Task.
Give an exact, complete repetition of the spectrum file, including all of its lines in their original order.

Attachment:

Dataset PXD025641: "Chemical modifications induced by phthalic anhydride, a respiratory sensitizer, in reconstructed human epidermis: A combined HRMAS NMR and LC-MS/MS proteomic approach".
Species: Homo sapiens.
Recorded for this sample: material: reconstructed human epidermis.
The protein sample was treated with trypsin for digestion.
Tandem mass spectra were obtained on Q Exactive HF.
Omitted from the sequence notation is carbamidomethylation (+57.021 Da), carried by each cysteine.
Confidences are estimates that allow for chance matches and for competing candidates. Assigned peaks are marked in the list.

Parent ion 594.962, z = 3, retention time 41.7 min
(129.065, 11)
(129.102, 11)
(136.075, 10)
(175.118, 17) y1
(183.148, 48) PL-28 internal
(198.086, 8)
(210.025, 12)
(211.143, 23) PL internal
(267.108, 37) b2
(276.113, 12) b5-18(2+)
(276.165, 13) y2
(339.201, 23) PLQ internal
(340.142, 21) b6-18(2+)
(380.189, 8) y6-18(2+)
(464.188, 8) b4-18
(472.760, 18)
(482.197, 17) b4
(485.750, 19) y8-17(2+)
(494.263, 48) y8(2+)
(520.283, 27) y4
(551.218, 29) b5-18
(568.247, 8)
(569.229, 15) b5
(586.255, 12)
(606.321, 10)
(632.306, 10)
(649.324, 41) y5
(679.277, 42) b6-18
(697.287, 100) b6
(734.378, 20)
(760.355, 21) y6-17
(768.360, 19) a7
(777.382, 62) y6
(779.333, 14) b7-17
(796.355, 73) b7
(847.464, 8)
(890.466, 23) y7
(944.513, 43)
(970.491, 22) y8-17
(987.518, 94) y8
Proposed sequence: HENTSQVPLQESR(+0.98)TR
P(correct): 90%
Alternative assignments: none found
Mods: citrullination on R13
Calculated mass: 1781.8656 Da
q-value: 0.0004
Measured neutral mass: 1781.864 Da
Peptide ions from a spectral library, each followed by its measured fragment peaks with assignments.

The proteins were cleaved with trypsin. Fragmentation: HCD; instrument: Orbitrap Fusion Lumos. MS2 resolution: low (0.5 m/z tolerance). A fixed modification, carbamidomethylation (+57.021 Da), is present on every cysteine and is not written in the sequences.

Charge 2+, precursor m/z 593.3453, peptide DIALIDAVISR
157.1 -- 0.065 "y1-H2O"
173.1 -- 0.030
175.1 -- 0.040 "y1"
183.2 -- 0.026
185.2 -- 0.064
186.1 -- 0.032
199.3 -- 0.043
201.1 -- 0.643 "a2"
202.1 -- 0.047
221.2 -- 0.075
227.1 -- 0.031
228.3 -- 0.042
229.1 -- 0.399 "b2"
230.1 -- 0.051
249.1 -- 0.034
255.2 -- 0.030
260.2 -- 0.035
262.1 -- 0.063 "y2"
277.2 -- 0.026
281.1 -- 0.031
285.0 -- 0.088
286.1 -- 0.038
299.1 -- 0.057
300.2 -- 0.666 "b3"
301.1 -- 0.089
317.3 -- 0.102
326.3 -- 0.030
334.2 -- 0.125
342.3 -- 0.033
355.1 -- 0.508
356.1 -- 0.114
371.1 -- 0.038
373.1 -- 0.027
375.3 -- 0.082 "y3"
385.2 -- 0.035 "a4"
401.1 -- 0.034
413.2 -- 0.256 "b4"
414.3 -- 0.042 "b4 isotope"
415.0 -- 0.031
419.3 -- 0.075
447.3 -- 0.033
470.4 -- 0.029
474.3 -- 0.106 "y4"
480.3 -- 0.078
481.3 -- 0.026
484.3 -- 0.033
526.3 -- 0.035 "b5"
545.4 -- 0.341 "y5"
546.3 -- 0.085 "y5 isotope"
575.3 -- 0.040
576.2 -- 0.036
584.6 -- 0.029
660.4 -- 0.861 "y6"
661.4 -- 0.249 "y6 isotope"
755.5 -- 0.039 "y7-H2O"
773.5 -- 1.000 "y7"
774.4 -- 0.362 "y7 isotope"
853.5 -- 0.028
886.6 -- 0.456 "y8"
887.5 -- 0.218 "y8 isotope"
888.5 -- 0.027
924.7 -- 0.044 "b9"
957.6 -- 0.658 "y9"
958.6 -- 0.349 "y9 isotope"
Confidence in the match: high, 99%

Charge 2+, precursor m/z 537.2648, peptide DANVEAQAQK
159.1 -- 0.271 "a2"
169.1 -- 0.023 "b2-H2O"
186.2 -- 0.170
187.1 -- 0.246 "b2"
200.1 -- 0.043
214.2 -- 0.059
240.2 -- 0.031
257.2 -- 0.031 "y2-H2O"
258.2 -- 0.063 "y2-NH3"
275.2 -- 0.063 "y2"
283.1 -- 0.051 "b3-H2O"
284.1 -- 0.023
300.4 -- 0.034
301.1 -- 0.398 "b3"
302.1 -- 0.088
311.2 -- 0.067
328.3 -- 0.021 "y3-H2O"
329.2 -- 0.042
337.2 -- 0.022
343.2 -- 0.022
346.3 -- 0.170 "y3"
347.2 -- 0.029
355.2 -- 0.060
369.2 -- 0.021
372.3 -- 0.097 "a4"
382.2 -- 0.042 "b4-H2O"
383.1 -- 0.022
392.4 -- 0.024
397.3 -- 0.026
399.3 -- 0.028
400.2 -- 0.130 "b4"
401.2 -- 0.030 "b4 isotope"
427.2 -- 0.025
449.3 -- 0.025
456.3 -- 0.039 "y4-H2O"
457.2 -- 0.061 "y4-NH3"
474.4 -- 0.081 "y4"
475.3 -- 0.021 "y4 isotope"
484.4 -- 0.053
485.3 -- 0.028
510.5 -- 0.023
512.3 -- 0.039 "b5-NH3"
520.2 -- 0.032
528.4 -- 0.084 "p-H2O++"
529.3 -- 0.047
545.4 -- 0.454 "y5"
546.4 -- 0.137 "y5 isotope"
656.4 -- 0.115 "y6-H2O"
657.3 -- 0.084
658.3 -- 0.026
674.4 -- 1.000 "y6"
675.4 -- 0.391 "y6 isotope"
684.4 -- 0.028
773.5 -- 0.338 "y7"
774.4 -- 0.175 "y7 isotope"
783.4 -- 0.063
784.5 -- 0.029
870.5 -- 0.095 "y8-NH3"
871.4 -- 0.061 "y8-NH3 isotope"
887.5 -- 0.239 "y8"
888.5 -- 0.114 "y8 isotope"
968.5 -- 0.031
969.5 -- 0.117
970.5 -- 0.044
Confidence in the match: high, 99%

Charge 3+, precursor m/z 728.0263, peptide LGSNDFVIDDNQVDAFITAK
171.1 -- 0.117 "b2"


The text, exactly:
Dataset PXD025641: "Chemical modifications induced by phthalic anhydride, a respiratory sensitizer, in reconstructed human epidermis: A combined HRMAS NMR and LC-MS/MS proteomic approach".
Species: Homo sapiens.
Recorded for this sample: material: reconstructed human epidermis.
The protein sample was treated with trypsin for digestion.
Tandem mass spectra were obtained on Q Exactive HF.
Omitted from the sequence notation is carbamidomethylation (+57.021 Da), carried by each cysteine.
Confidences are estimates that allow for chance matches and for competing candidates. Assigned peaks are marked in the list.

Parent ion 594.962, z = 3, retention time 41.7 min
(129.065, 11)
(129.102, 11)
(136.075, 10)
(175.118, 17) y1
(183.148, 48) PL-28 internal
(198.086, 8)
(210.025, 12)
(211.143, 23) PL internal
(267.108, 37) b2
(276.113, 12) b5-18(2+)
(276.165, 13) y2
(339.201, 23) PLQ internal
(340.142, 21) b6-18(2+)
(380.189, 8) y6-18(2+)
(464.188, 8) b4-18
(472.760, 18)
(482.197, 17) b4
(485.750, 19) y8-17(2+)
(494.263, 48) y8(2+)
(520.283, 27) y4
(551.218, 29) b5-18
(568.247, 8)
(569.229, 15) b5
(586.255, 12)
(606.321, 10)
(632.306, 10)
(649.324, 41) y5
(679.277, 42) b6-18
(697.287, 100) b6
(734.378, 20)
(760.355, 21) y6-17
(768.360, 19) a7
(777.382, 62) y6
(779.333, 14) b7-17
(796.355, 73) b7
(847.464, 8)
(890.466, 23) y7
(944.513, 43)
(970.491, 22) y8-17
(987.518, 94) y8
Proposed sequence: HENTSQVPLQESR(+0.98)TR
P(correct): 90%
Alternative assignments: none found
Mods: citrullination on R13
Calculated mass: 1781.8656 Da
q-value: 0.0004
Measured neutral mass: 1781.864 Da
Peptide ions from a spectral library, each followed by its measured fragment peaks with assignments.

The proteins were cleaved with trypsin. Fragmentation: HCD; instrument: Orbitrap Fusion Lumos. MS2 resolution: low (0.5 m/z tolerance). A fixed modification, carbamidomethylation (+57.021 Da), is present on every cysteine and is not written in the sequences.

Charge 2+, precursor m/z 593.3453, peptide DIALIDAVISR
157.1 -- 0.065 "y1-H2O"
173.1 -- 0.030
175.1 -- 0.040 "y1"
183.2 -- 0.026
185.2 -- 0.064
186.1 -- 0.032
199.3 -- 0.043
201.1 -- 0.643 "a2"
202.1 -- 0.047
221.2 -- 0.075
227.1 -- 0.031
228.3 -- 0.042
229.1 -- 0.399 "b2"
230.1 -- 0.051
249.1 -- 0.034
255.2 -- 0.030
260.2 -- 0.035
262.1 -- 0.063 "y2"
277.2 -- 0.026
281.1 -- 0.031
285.0 -- 0.088
286.1 -- 0.038
299.1 -- 0.057
300.2 -- 0.666 "b3"
301.1 -- 0.089
317.3 -- 0.102
326.3 -- 0.030
334.2 -- 0.125
342.3 -- 0.033
355.1 -- 0.508
356.1 -- 0.114
371.1 -- 0.038
373.1 -- 0.027
375.3 -- 0.082 "y3"
385.2 -- 0.035 "a4"
401.1 -- 0.034
413.2 -- 0.256 "b4"
414.3 -- 0.042 "b4 isotope"
415.0 -- 0.031
419.3 -- 0.075
447.3 -- 0.033
470.4 -- 0.029
474.3 -- 0.106 "y4"
480.3 -- 0.078
481.3 -- 0.026
484.3 -- 0.033
526.3 -- 0.035 "b5"
545.4 -- 0.341 "y5"
546.3 -- 0.085 "y5 isotope"
575.3 -- 0.040
576.2 -- 0.036
584.6 -- 0.029
660.4 -- 0.861 "y6"
661.4 -- 0.249 "y6 isotope"
755.5 -- 0.039 "y7-H2O"
773.5 -- 1.000 "y7"
774.4 -- 0.362 "y7 isotope"
853.5 -- 0.028
886.6 -- 0.456 "y8"
887.5 -- 0.218 "y8 isotope"
888.5 -- 0.027
924.7 -- 0.044 "b9"
957.6 -- 0.658 "y9"
958.6 -- 0.349 "y9 isotope"
Confidence in the match: high, 99%

Charge 2+, precursor m/z 537.2648, peptide DANVEAQAQK
159.1 -- 0.271 "a2"
169.1 -- 0.023 "b2-H2O"
186.2 -- 0.170
187.1 -- 0.246 "b2"
200.1 -- 0.043
214.2 -- 0.059
240.2 -- 0.031
257.2 -- 0.031 "y2-H2O"
258.2 -- 0.063 "y2-NH3"
275.2 -- 0.063 "y2"
283.1 -- 0.051 "b3-H2O"
284.1 -- 0.023
300.4 -- 0.034
301.1 -- 0.398 "b3"
302.1 -- 0.088
311.2 -- 0.067
328.3 -- 0.021 "y3-H2O"
329.2 -- 0.042
337.2 -- 0.022
343.2 -- 0.022
346.3 -- 0.170 "y3"
347.2 -- 0.029
355.2 -- 0.060
369.2 -- 0.021
372.3 -- 0.097 "a4"
382.2 -- 0.042 "b4-H2O"
383.1 -- 0.022
392.4 -- 0.024
397.3 -- 0.026
399.3 -- 0.028
400.2 -- 0.130 "b4"
401.2 -- 0.030 "b4 isotope"
427.2 -- 0.025
449.3 -- 0.025
456.3 -- 0.039 "y4-H2O"
457.2 -- 0.061 "y4-NH3"
474.4 -- 0.081 "y4"
475.3 -- 0.021 "y4 isotope"
484.4 -- 0.053
485.3 -- 0.028
510.5 -- 0.023
512.3 -- 0.039 "b5-NH3"
520.2 -- 0.032
528.4 -- 0.084 "p-H2O++"
529.3 -- 0.047
545.4 -- 0.454 "y5"
546.4 -- 0.137 "y5 isotope"
656.4 -- 0.115 "y6-H2O"
657.3 -- 0.084
658.3 -- 0.026
674.4 -- 1.000 "y6"
675.4 -- 0.391 "y6 isotope"
684.4 -- 0.028
773.5 -- 0.338 "y7"
774.4 -- 0.175 "y7 isotope"
783.4 -- 0.063
784.5 -- 0.029
870.5 -- 0.095 "y8-NH3"
871.4 -- 0.061 "y8-NH3 isotope"
887.5 -- 0.239 "y8"
888.5 -- 0.114 "y8 isotope"
968.5 -- 0.031
969.5 -- 0.117
970.5 -- 0.044
Confidence in the match: high, 99%

Charge 3+, precursor m/z 728.0263, peptide LGSNDFVIDDNQVDAFITAK
171.1 -- 0.117 "b2"